2. Every Good Nutrient Must Have an Antagonist

To ensure the public’s interest in the good nutrient, a bad nutrient is offered up as the enemy. The past decades have seen wars waged between carbohydrates and proteins, proteins and fats, and fats and carbohydrates. 

In addition to the conflicts between these “super power” nutrients, smaller civil wars are waged within each: simple carbs vs. complex carbs, animal protein vs. plant-based protein, and saturated fats vs. polyunsaturated fats. Currently, the virtuous omega-3 fatty acids are being promoted over the devious trans fats. 

This type of nutritional duality creates an environment ripe for a revolving door of fad diets and shifting loyalties among nutrients. These shifts happen in the blink of an eye based on whatever way the science winds blow. 

3. The Compounding Effects of Whole Foods Are Irrelevant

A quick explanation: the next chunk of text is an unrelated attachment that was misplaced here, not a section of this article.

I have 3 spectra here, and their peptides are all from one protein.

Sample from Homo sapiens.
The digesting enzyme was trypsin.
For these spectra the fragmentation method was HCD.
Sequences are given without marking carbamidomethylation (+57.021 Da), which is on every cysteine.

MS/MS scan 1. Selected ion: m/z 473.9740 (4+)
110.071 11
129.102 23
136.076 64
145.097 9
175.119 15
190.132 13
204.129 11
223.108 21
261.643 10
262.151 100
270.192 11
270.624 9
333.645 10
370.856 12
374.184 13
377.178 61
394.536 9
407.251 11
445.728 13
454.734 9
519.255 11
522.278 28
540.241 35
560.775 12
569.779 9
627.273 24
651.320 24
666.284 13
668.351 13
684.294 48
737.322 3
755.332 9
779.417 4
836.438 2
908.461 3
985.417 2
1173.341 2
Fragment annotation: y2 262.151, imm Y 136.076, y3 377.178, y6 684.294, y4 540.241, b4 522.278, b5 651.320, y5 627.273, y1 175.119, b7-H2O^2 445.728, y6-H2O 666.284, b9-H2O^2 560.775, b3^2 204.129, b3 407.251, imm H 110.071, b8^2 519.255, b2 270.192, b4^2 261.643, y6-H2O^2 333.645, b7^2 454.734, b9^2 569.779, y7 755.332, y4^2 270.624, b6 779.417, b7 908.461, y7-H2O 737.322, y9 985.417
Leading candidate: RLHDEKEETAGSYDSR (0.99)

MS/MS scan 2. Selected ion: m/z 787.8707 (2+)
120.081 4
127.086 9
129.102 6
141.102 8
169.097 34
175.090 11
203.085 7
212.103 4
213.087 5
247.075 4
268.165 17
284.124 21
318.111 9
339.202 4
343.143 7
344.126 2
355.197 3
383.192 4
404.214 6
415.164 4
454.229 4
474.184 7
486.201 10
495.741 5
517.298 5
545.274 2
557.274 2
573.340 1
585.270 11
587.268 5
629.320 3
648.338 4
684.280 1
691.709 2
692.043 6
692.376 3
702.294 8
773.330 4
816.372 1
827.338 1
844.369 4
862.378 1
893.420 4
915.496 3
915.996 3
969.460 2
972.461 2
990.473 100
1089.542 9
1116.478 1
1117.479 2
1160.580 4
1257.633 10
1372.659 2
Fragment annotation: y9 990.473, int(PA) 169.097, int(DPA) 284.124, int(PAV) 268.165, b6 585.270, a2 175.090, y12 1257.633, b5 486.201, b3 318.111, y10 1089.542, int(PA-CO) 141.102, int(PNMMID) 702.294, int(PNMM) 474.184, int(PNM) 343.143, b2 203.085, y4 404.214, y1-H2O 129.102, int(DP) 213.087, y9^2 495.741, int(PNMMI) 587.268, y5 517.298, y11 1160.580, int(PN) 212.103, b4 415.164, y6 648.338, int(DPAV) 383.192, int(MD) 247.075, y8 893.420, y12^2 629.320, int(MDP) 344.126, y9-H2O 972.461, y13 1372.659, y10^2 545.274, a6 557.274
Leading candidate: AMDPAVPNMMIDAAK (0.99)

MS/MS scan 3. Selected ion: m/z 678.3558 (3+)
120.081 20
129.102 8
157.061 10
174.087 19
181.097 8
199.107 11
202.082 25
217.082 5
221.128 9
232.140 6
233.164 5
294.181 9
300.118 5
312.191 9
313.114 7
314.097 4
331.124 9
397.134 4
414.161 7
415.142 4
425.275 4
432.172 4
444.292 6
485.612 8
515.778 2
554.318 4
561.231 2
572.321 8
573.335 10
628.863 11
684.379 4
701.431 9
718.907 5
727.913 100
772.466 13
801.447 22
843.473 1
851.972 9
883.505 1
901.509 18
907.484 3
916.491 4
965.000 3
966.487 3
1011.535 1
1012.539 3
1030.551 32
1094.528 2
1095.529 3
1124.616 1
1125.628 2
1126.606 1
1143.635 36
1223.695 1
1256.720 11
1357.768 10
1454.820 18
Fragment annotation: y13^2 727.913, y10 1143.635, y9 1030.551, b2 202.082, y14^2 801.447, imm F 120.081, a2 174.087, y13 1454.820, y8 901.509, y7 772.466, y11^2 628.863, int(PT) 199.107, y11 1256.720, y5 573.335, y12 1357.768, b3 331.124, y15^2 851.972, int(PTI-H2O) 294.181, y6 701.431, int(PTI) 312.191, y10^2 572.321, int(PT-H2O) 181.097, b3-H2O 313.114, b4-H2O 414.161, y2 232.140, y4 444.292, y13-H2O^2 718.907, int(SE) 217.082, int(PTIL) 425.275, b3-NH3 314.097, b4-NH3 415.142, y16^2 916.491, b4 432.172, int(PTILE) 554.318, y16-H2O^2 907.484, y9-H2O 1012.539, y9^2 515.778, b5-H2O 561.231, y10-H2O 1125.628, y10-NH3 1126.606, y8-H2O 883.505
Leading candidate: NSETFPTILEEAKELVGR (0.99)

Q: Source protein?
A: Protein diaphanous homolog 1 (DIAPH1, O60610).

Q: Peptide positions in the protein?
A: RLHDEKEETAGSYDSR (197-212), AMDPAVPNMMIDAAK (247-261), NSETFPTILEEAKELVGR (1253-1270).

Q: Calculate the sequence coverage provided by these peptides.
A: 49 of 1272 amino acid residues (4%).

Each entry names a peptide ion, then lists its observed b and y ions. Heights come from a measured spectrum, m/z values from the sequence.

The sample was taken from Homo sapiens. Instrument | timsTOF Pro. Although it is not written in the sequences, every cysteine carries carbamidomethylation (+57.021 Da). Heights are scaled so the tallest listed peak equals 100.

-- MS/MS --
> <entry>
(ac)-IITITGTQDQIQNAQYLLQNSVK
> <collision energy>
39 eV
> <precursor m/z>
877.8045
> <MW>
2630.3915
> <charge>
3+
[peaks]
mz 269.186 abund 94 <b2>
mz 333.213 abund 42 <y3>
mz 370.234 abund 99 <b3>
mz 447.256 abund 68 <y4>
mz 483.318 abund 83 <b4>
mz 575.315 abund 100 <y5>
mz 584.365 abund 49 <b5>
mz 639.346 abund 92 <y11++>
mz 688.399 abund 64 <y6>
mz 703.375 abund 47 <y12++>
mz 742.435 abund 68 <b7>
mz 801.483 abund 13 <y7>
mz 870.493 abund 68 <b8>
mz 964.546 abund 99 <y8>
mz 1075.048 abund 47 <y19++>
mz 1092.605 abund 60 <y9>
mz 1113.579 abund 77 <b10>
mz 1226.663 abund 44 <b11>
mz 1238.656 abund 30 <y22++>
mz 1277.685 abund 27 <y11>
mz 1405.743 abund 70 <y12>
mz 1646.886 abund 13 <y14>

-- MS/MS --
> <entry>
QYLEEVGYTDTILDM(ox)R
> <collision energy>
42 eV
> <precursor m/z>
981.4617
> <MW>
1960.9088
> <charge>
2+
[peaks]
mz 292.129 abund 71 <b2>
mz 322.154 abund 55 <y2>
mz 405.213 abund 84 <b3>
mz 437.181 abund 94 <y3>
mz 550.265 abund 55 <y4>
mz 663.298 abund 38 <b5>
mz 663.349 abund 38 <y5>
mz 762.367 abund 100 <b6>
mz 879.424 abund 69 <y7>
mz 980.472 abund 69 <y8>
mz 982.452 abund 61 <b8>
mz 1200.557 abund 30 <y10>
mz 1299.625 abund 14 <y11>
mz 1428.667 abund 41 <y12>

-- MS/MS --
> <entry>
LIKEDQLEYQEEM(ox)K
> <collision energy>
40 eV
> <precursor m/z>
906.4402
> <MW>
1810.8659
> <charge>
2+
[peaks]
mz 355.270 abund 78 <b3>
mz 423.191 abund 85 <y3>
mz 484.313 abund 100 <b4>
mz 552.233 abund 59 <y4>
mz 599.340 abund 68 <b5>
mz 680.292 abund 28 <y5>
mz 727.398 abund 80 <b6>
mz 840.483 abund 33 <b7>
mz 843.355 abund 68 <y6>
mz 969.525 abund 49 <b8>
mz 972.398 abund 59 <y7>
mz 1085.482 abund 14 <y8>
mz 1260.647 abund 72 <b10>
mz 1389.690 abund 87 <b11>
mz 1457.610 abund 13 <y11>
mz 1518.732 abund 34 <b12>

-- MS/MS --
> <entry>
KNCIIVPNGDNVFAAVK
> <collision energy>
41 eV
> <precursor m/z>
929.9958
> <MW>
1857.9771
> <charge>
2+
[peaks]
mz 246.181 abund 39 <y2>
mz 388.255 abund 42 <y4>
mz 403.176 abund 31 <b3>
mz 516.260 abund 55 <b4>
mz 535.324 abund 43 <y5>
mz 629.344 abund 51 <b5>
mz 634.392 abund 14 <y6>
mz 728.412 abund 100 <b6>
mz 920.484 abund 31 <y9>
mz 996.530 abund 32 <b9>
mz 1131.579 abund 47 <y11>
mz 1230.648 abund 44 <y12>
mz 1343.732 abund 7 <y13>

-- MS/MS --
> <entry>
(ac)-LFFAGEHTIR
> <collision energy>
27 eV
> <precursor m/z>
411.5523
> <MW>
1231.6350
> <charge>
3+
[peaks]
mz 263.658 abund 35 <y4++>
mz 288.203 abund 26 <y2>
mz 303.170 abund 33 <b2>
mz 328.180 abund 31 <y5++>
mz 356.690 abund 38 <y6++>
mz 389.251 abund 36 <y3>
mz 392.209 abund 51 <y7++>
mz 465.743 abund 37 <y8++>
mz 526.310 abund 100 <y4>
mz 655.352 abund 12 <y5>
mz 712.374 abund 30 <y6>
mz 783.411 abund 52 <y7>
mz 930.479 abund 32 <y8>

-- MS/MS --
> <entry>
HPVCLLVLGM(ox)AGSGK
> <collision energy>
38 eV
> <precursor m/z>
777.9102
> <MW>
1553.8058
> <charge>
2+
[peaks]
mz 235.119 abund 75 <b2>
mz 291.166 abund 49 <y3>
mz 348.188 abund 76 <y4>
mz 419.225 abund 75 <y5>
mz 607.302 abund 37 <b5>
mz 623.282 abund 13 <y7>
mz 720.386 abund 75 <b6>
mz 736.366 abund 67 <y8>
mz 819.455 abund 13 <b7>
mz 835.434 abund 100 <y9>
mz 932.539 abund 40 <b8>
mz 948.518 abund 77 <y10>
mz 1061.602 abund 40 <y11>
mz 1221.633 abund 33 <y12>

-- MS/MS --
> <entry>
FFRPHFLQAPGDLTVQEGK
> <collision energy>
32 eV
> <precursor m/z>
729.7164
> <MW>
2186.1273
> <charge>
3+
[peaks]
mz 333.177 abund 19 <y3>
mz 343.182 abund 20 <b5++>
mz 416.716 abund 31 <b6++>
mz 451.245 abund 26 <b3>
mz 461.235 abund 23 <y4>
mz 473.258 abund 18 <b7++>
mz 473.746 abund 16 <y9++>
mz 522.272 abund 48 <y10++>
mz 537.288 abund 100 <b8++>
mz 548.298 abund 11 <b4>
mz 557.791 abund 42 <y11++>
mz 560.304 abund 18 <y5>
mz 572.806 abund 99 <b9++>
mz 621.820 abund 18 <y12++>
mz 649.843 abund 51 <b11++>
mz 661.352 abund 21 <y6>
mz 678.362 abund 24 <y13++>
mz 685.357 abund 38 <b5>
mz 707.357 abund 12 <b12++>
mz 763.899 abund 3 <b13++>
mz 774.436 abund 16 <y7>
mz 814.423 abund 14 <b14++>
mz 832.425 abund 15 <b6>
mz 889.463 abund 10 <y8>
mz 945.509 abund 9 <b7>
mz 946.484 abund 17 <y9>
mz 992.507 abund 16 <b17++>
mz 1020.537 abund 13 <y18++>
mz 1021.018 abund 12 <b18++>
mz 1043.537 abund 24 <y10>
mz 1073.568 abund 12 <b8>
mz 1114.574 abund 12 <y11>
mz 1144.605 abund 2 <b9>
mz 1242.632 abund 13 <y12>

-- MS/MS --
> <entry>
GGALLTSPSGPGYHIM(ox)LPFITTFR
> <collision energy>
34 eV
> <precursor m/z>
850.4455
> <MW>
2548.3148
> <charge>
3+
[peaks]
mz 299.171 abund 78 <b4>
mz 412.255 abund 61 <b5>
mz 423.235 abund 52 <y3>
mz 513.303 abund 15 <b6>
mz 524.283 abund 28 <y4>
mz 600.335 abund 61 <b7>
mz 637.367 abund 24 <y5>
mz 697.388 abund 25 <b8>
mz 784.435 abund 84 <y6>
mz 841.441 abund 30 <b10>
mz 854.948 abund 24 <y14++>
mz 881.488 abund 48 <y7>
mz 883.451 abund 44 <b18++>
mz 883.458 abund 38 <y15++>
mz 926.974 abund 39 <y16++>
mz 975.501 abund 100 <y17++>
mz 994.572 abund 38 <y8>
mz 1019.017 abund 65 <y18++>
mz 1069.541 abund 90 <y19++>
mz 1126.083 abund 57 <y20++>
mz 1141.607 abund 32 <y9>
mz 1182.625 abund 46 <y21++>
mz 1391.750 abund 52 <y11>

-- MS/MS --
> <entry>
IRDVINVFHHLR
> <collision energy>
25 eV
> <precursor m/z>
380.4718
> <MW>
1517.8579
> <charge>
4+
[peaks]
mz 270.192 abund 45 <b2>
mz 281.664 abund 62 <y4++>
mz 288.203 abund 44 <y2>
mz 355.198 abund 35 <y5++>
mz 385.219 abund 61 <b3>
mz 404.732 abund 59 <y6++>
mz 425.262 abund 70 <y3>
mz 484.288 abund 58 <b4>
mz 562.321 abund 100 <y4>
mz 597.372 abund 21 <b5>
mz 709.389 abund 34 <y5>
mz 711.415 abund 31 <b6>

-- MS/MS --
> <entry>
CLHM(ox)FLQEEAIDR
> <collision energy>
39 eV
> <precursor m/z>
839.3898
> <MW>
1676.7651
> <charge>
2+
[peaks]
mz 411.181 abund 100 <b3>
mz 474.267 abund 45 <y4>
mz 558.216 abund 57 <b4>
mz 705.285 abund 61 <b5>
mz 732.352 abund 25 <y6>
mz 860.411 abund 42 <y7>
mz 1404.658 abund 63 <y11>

When we only consider foods as valuable for their nutrient make-up, we ignore the internal workings of whole foods. An example of this short-sightedness is the current state of milk. 

Milk has become nothing more than a vessel for delivering protein, lactose, fat, and calcium. For decades, food science has attempted to simulate the beneficial effects of these nutrients in milk-like substances. From Liebig’s first attempt to develop a suitable baby formula, several other iterations have entered the market. However, despite the changing compositions of ingredients and added nutrients, there has never been a time when babies fed formula have thrived as well as those given human milk. 

If baby formula has the same chemical compounds as milk, it should react similarly in the body. But it doesn’t. The question must be asked: What inherent interactions are happening within the whole milk product to create this advantage?

The boundaries between whole foods and processed foods diminish when food is only valuable as the sum of its parts. Nutritionism would have you believe that a box of cheese-food product fortified with essential nutrients is as healthy or healthier than actual whole milk cheese straight from the farm. This suggestion is extremely beneficial for the nutritionism movement, but it may be extremely dangerous to your health. 

Nutrient Home Invasion